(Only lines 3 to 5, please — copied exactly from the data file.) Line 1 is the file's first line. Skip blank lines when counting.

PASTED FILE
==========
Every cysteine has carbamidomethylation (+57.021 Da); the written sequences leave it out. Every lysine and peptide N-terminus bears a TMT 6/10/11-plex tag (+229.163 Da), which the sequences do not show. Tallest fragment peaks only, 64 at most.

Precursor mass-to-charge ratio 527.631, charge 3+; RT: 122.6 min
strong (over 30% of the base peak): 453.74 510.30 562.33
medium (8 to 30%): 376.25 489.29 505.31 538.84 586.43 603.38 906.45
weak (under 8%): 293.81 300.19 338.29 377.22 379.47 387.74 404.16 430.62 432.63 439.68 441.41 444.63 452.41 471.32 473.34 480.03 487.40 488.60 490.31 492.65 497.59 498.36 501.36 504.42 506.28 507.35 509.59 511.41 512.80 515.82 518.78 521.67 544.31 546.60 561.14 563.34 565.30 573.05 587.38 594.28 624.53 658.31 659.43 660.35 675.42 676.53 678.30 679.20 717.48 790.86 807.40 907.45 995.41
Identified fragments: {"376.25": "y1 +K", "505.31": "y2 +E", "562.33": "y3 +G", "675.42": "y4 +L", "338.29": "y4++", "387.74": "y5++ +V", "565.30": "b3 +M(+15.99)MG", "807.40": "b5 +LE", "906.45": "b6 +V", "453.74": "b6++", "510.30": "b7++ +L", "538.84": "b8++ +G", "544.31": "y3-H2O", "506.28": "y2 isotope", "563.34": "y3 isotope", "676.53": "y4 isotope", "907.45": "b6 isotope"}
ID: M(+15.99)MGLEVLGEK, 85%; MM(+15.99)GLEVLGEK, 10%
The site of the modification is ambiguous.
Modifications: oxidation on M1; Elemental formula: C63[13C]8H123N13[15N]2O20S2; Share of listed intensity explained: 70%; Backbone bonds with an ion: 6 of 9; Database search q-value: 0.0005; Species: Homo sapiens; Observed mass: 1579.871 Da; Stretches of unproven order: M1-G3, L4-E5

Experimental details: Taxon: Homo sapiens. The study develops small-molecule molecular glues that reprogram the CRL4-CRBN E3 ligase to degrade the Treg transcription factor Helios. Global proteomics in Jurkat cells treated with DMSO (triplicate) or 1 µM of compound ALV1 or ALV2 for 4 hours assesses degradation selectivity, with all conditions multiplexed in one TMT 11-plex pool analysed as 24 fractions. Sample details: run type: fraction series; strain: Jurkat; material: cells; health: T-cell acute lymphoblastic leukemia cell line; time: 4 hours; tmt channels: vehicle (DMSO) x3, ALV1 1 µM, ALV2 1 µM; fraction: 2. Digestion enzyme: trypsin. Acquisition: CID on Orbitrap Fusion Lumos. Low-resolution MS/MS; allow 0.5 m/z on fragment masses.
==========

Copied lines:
strong (over 30% of the base peak): 453.74 510.30 562.33
medium (8 to 30%): 376.25 489.29 505.31 538.84 586.43 603.38 906.45
weak (under 8%): 293.81 300.19 338.29 377.22 379.47 387.74 404.16 430.62 432.63 439.68 441.41 444.63 452.41 471.32 473.34 480.03 487.40 488.60 490.31 492.65 497.59 498.36 501.36 504.42 506.28 507.35 509.59 511.41 512.80 515.82 518.78 521.67 544.31 546.60 561.14 563.34 565.30 573.05 587.38 594.28 624.53 658.31 659.43 660.35 675.42 676.53 678.30 679.20 717.48 790.86 807.40 907.45 995.41